When it was Andy Muschietti’s turn to answer a fan question during New Line’s ScareDiego session at SDCC on which horror movies he would like to remake, he instantly shook werewolf fans to the core with his answer: The Howling. The director of It Chapter II said that “he would love to remake” the classic 1981 werewolf movie.

Embassy Pictures

The Howling follows a city news reporter and her husband on a trip to a mountain resort after an encounter with a serial killer goes terribly wrong (as if it could go any other way). Once at the resort, she slowly discovers that the violence she left back at the city is also present in the wilderness, only in the form of a community of werewolves.

Werewolves in film have mostly fallen victim to the curse of CGI. What we’ve been treated to in recent years is a series of digital monstrosities that sometimes capture the relentless sadism that werewolves embody, but mostly boils down to versions of the monster that fail to measure up to the full make-up and prosthetic-heavy creatures of the 1980s, or even those featured in the Hammer and Universal films decades prior for that matter.

The Howling

There have been some strong examples of practical effects werewolves as of late, with The Cabin in the Woods (2012), Late Phases (2014), Ginger Snaps (2000), Cursed (2004), and even Universal’s The Wolfman (2010) reboot among them. Unfortunately, the last two movies were not well received, and one of the best ones from the list, the one from Cabin in the Woods, only appears in the final act of the movie. The anthology-like horror movie Trick ‘r Treat (2007) features a segment with impressive werewolf designs and the new Creepshow series from Shudder looks like it’ll feature a non-CGI werewolf of its own. The first Underworld (2003) movie also features some make-up effects, but it blends them with CGI.

Should Muschietti’s Howling ever come to fruition, here are some Do’s and Don’ts that I hope make for a great adaptation of the werewolf movie, maybe even one that could rival the original.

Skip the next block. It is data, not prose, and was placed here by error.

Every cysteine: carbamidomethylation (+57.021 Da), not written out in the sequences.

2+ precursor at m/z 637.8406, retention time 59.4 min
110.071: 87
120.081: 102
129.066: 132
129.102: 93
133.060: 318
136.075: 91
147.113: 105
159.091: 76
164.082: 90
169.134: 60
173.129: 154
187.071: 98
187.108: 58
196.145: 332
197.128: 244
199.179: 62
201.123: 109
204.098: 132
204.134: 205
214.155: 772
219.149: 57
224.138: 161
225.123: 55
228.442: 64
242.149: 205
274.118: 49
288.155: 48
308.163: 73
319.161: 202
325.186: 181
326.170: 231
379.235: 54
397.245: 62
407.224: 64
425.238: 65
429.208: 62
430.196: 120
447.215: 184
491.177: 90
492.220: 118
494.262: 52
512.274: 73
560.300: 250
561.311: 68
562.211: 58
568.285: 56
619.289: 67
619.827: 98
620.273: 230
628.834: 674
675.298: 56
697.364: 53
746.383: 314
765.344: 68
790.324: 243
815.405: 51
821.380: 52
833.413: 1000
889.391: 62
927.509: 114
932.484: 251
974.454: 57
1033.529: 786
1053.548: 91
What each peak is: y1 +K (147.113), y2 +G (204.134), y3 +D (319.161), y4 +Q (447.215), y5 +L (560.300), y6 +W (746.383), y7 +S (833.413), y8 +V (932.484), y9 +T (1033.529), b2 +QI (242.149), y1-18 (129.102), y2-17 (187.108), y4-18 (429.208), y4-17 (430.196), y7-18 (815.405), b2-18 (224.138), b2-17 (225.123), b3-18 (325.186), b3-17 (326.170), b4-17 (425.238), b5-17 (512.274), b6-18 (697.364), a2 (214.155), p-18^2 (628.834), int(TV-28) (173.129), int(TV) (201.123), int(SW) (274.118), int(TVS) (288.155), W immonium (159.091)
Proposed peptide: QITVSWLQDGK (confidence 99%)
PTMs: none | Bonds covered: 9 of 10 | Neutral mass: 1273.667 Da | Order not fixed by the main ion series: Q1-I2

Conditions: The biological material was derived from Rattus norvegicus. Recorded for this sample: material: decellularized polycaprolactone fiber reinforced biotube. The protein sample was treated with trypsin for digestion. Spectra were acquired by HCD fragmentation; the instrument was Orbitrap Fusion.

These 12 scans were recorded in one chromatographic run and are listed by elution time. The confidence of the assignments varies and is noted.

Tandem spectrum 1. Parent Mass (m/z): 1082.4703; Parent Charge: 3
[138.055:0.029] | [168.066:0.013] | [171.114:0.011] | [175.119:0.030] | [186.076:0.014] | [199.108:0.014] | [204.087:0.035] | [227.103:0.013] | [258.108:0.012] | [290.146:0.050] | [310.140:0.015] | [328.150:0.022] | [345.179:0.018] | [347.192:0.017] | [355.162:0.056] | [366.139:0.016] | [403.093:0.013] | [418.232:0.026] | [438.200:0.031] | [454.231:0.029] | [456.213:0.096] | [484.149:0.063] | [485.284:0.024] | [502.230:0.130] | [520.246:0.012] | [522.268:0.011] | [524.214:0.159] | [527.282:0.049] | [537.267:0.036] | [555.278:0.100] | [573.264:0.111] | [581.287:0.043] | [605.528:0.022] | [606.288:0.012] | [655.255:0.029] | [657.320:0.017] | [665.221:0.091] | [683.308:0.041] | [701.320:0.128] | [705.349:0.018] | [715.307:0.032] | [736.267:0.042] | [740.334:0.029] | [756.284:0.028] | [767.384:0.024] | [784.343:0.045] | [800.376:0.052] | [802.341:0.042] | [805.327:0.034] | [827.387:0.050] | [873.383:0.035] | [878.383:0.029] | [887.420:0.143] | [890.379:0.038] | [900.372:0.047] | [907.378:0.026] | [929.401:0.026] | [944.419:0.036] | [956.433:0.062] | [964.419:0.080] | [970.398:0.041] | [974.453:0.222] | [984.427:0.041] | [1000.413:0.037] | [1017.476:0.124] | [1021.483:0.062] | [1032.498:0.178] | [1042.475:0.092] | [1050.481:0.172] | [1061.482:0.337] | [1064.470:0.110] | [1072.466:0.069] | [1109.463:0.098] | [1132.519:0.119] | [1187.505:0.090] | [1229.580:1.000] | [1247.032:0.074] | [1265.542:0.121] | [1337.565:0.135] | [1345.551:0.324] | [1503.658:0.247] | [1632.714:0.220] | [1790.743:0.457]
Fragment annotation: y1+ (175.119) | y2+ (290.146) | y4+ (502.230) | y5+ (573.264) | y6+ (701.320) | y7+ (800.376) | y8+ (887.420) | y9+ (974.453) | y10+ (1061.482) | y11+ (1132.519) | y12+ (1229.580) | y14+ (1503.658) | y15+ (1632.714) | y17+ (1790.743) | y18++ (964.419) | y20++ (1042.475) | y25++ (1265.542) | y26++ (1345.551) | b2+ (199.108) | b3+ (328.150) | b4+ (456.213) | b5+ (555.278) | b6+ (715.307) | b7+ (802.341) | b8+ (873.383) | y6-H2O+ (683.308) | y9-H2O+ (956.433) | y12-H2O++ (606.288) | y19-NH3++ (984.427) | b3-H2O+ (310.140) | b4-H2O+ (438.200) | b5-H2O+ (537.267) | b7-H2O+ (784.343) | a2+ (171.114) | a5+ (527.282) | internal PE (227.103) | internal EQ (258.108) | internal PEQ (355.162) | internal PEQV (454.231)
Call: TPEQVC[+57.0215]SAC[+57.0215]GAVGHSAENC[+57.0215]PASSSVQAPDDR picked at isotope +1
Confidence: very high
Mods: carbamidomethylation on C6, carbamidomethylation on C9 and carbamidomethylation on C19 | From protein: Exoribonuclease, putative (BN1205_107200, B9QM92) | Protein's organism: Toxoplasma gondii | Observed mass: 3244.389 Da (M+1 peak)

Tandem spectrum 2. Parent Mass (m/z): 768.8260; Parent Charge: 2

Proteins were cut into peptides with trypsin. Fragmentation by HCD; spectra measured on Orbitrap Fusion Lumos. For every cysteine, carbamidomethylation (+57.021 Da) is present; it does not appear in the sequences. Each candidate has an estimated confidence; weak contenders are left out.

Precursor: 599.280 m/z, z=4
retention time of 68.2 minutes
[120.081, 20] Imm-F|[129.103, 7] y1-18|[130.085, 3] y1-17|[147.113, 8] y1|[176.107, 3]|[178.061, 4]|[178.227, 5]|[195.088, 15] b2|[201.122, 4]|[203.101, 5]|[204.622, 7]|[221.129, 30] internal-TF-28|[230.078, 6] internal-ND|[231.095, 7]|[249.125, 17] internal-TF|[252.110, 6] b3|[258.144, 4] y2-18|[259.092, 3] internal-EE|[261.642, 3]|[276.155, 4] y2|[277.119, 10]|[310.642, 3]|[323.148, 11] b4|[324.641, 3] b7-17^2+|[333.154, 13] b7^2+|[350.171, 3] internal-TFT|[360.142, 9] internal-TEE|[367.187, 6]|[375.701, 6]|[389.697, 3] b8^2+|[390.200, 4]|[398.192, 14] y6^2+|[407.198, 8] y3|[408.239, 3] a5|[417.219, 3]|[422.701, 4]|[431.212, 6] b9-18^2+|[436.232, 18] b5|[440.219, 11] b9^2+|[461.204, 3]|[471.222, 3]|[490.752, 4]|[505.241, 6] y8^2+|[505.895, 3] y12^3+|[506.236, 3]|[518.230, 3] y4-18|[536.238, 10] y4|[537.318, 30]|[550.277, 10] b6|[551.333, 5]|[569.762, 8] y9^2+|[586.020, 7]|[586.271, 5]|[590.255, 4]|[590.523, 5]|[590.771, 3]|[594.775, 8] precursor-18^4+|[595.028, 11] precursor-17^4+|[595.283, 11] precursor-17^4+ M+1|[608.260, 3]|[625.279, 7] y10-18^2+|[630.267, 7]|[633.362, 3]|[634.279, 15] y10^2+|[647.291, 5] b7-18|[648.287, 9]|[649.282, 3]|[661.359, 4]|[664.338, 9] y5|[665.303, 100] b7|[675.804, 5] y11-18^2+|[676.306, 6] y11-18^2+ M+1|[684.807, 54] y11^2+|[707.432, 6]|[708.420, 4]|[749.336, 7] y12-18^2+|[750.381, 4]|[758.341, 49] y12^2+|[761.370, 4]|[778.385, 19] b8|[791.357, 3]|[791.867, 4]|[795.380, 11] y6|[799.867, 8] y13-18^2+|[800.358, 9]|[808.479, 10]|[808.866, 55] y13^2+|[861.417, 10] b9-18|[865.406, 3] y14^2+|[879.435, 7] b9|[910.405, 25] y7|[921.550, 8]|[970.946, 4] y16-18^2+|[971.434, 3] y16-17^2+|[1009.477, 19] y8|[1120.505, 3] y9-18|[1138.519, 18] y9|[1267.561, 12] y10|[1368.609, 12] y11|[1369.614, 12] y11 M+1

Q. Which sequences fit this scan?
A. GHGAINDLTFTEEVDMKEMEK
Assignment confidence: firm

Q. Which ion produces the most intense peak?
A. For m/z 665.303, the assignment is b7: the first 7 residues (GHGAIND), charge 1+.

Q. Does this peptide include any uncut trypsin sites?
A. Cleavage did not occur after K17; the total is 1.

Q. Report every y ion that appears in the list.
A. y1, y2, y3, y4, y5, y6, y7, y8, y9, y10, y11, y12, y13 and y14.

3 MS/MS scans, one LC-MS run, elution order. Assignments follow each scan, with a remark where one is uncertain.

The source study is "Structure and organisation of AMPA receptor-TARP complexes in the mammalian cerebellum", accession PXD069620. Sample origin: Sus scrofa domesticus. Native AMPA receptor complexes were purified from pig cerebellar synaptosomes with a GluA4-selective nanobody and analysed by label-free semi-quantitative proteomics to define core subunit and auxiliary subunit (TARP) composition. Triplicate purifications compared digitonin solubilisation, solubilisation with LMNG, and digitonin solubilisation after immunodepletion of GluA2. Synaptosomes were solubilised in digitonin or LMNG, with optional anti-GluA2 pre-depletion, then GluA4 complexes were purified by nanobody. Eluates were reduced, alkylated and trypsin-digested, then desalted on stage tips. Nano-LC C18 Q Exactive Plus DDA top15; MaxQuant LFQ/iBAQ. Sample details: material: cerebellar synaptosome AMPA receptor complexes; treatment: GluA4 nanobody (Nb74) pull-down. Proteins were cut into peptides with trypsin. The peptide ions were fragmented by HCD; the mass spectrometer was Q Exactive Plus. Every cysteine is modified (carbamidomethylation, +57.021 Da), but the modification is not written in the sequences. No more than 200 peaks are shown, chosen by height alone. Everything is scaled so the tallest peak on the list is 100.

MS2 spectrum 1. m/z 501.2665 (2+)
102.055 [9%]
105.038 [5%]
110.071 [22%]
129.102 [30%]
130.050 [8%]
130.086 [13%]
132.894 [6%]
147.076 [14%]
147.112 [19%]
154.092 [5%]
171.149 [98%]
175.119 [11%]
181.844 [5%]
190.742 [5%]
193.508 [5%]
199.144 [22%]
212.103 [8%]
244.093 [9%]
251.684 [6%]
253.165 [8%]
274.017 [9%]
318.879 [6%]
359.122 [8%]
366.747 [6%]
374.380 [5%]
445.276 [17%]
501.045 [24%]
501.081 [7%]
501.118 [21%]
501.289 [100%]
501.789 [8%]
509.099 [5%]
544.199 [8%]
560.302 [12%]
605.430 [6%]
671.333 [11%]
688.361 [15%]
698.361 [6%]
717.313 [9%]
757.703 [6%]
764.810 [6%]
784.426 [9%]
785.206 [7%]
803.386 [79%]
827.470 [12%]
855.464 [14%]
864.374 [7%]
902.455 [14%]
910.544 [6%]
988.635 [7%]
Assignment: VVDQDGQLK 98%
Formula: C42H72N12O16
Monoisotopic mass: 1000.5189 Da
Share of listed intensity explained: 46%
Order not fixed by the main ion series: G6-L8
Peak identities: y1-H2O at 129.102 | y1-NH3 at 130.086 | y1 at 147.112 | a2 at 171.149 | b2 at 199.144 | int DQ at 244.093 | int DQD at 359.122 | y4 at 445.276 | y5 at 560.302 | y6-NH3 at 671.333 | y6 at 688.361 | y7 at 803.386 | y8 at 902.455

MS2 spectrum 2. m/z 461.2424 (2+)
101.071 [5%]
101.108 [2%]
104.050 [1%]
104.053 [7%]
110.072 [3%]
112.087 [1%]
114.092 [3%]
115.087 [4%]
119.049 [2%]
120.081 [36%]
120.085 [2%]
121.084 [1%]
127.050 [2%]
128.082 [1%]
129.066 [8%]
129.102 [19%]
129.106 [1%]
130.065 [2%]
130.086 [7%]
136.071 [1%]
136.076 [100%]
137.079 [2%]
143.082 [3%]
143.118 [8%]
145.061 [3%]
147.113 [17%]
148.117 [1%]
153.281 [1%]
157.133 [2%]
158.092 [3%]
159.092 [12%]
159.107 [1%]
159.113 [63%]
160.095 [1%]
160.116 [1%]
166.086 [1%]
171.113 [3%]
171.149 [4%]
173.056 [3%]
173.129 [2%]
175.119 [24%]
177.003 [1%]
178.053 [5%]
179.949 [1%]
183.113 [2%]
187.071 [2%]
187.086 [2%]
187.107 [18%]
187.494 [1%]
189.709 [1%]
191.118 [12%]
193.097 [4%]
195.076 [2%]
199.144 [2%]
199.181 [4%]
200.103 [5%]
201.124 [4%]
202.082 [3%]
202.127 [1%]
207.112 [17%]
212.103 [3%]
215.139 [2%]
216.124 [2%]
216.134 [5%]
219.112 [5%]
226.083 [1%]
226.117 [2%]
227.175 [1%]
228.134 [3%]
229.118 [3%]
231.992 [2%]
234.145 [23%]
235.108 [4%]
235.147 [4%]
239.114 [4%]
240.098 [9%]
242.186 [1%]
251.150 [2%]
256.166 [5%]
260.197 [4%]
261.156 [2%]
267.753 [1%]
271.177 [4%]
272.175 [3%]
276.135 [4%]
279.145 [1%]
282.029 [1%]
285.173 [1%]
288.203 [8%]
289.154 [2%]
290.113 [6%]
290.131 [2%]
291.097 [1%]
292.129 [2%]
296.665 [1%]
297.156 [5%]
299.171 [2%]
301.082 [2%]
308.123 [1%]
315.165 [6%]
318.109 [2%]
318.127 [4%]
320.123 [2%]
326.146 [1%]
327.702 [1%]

1. Do not make the werewolf CGI. I repeat, NO CGI WEREWOLF. And this really goes for anyone thinking of making a werewolf movie in the future. Each and every one of the iconic werewolves ever put on the big screen is created with make-up and prosthetics. The Howling’s werewolf is particularly memorable because we get to appreciate just how much of a nightmare this creature really is, in full detail. There is a sense of detachment with CGI that often dampens the horror these things can muster with practical effects.
  2. The 1981 movie explored violence at a time where murder rates in America were steadily climbing. It made a comment on just how random it could be and how dangerous it was to live in a world where strangers where no longer innocent bystanders. They could be serial killers, perverts, or kidnappers. A Howling remake would have to find a way to make its werewolf be the embodiment of something just as dangerous in today’s America.
  3. The original movie was not devoid of comedy. In fact, there are some genuinely funny bits involving the werewolf. Although the director, Joe Dante, never turned the wolf into a running joke, nor did he allow it to get in the way of its horror. Measure the laughs to cut some of the tension in the messier bits, but let the mood remain drenched in terror.
  4. Also, no CGI werewolf. Did I say this one already? Yes? Then it bears repeating. No CGI werewolf!
The Howling

There’s a lot of wishful thinking here, but if Muschietti shows an interest in remaking The Howling then, for the love of everything that’s holy, get him behind the camera ASAP.

For more on The Howling from The Beat, click here for a look at the limited-edition statue of the film’s iconic werewolf.


  1. I wholeheartedly agree on the CGI. I respectfully propose one more addendum:

    Do not repeat the biggest sin of the original and pull the punch with the final transformation. It completely sucks you out of the film and actually makes it less sympathetic, not more. No cutesy Fizzgig werewolf, please.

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